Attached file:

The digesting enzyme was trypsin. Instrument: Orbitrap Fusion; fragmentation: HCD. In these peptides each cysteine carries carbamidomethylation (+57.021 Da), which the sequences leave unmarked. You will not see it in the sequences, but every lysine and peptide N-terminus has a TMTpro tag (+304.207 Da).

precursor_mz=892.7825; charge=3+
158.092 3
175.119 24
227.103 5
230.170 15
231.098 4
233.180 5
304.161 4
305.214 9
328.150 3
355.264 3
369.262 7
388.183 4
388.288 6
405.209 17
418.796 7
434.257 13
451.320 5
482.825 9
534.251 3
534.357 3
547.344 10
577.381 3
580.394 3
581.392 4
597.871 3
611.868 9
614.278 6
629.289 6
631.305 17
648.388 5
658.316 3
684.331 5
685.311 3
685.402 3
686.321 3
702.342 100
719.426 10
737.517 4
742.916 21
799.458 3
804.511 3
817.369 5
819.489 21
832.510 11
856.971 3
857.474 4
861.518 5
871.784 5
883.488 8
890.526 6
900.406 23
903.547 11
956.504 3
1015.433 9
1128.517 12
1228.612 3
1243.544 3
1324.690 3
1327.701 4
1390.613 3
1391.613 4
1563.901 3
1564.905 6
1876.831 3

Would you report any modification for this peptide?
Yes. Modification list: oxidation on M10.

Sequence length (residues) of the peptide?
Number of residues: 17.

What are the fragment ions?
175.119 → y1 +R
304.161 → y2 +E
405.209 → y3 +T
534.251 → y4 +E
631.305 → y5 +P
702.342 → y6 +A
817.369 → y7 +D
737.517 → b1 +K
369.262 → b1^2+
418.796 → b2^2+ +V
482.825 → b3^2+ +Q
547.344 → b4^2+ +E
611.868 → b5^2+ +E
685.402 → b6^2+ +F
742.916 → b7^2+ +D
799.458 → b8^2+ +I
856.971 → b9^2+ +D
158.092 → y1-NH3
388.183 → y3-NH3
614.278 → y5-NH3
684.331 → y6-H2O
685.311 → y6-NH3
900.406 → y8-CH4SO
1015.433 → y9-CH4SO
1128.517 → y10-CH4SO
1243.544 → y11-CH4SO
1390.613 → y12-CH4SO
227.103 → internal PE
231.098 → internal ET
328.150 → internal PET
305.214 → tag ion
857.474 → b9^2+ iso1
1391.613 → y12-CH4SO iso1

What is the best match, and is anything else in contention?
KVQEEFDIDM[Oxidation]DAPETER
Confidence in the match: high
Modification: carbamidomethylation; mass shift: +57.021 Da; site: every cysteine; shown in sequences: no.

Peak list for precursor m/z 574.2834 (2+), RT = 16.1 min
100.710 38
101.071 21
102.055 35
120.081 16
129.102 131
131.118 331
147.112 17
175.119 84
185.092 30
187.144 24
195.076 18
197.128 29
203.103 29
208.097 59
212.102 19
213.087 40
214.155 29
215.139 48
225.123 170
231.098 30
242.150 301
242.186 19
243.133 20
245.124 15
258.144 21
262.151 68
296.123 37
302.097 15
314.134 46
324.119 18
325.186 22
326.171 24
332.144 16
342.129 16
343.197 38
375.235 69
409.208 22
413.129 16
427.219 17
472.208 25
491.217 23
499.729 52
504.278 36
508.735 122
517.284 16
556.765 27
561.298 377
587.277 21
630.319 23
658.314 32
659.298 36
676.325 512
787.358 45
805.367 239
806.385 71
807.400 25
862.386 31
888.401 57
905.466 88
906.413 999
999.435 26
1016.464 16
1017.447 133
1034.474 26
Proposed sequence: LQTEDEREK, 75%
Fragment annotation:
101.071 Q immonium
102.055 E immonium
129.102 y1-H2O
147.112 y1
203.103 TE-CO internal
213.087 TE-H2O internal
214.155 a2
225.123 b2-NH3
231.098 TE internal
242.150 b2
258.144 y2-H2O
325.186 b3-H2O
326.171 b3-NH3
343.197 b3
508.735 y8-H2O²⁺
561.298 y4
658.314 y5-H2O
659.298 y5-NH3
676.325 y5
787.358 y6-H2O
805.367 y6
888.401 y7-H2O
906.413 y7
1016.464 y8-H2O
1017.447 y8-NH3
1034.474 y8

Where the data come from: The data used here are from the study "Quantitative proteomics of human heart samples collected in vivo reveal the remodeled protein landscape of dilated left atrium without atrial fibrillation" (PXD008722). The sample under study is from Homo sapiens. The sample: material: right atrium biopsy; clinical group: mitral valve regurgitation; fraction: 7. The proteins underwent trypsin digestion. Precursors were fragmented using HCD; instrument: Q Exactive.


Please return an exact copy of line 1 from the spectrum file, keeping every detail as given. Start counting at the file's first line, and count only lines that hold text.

The digesting enzyme was trypsin. Instrument: Orbitrap Fusion; fragmentation: HCD. In these peptides each cysteine carries carbamidomethylation (+57.021 Da), which the sequences leave unmarked. You will not see it in the sequences, but every lysine and peptide N-terminus has a TMTpro tag (+304.207 Da).